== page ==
These are some photographs of me aged 10 standing with my sister in the back yard of Welton Place, Leeds . This was a couple of years before I was evacuated.
- Contributed by
- Leeds Libraries
- People in story:
- Dorothy Williamson nee Threlfal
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- Background to story:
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- Contributed on:
- 21 October 2004
When war was declared on the 3rd of September 1939, plans were made for the evacuation to hopefully safe areas for schoolchildren. I remember being issued with a gas mask in a brown cardboard box, waiting outside school, with other children of various ages, for the bus to arrive, eventually to take us to Ilkley. The parents waited as checks were made, names taken, and also for the arrival of the bus. Two double deckers were considered enough for the children and necessary teachers.
When we arrived at our destination, everyone was taken to a church in Ilkley, given a welcome talk, and then we were shown round the building, including the cellars, which we were told would be the shelters, in the unlikely event of an air raid. We all told to wait in the church hall then allocated the family that would be our stepfamily, for as long as they were needed.
With my school friend Louie, the couple that were to care for us were a Miss Lena Hudson and her father. They owned a market garden at the end of Lister Street, where they lived. We were made welcome at once, and settled in quite well, given the circumstances. Living with a couple next door to the Hudsons was a young German, of roughly our age. I was never sure whether he was billeted with them, or adopted by them. Unfortunately possibly because of his nationality he was not very popular at school, although Louie and I were friendly with him.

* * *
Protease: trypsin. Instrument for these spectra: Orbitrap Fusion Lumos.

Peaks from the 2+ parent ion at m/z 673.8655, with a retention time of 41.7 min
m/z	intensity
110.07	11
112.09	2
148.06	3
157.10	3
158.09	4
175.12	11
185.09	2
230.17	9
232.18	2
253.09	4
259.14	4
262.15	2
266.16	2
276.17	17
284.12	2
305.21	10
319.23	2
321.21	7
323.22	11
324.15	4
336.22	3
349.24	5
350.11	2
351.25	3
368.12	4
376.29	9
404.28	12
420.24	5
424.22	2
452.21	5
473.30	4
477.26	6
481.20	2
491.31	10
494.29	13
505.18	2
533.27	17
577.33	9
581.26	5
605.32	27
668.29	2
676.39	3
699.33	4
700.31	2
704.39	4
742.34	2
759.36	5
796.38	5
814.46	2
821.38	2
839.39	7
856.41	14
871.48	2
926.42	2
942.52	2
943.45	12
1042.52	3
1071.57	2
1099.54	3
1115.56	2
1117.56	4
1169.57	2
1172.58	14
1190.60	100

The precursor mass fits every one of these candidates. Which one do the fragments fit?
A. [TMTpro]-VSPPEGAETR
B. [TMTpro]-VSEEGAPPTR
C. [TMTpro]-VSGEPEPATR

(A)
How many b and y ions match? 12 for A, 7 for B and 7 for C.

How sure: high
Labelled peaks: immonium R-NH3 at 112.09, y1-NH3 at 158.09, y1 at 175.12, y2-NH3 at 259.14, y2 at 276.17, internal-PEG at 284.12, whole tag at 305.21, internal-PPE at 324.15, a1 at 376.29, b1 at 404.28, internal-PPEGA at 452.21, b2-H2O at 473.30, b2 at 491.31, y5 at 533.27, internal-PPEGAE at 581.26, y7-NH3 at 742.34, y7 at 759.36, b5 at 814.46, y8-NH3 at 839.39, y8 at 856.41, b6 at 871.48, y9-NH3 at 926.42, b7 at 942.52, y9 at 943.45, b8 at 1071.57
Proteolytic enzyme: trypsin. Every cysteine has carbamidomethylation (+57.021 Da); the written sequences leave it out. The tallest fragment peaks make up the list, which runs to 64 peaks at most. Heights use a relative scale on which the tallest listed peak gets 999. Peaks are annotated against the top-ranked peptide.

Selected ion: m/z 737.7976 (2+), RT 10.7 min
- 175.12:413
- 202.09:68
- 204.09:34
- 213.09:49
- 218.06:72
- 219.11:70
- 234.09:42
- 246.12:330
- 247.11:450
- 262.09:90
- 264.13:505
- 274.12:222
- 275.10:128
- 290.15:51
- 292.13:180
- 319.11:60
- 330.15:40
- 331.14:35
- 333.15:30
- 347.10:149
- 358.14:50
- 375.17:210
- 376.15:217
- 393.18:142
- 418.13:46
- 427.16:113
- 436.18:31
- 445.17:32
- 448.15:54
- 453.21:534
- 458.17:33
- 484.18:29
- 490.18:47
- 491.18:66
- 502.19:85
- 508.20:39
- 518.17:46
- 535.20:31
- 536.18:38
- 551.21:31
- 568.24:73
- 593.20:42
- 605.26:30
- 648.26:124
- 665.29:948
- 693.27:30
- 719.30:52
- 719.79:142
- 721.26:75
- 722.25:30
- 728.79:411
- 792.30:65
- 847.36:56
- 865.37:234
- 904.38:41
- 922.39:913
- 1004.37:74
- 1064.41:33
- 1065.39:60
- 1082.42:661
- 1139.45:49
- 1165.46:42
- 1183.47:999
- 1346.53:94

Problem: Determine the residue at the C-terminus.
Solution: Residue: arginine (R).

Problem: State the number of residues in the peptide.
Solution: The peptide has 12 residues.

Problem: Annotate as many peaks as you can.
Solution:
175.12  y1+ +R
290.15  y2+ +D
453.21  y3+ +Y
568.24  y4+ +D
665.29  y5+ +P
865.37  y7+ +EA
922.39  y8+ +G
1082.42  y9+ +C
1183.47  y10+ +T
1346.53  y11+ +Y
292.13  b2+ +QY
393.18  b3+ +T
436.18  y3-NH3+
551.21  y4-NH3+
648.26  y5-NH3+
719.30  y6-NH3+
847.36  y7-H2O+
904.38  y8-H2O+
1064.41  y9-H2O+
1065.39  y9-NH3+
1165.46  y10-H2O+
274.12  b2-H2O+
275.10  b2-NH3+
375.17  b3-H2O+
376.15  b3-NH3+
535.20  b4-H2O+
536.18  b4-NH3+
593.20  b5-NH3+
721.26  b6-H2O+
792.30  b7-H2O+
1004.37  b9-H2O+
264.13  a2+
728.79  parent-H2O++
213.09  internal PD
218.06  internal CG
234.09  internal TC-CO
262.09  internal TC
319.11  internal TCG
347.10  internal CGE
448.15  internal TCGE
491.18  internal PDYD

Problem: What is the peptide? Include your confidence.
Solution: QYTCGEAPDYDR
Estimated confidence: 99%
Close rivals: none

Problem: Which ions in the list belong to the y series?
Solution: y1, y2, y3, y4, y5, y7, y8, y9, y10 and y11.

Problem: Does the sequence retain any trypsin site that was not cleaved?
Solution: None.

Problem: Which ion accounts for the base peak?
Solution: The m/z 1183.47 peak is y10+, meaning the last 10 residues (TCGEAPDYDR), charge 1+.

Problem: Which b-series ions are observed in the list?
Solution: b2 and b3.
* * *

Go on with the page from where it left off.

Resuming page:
The time passed reasonably well, strangely enough we were allowed home at weekends. One Friday night there was an air raid on Leeds. From our bedroom window Louie and I could see the searchlights in the distance, and a few bomb flashes. It was said later that it was possibly a lone plane, and the pilot was dropping his few remaining bombs before returning home. There was Thorpe Arch, a munitions factory on the outskirts of Leeds, which could have been aimed for.
At the end of the street where my Grandma lived, a fish and chip shop received a direct hit shattering the windows of the houses opposite. The morning after the raid, surprisingly enough, I was allowed to go home just for the day. The bus from Ilkley to Leeds did not have a problem until arriving at Hyde Park corner, where my brother was waiting to meet me. Owing to a suspected unexploded bomb on Woodhouse Moor, the driver had to miss his scheduled stop, and make a detour round to the University, where I was dropped off. I was the only passenger to alight at Hyde Park, and so had a lonely walk back to where a puzzled brother was waiting.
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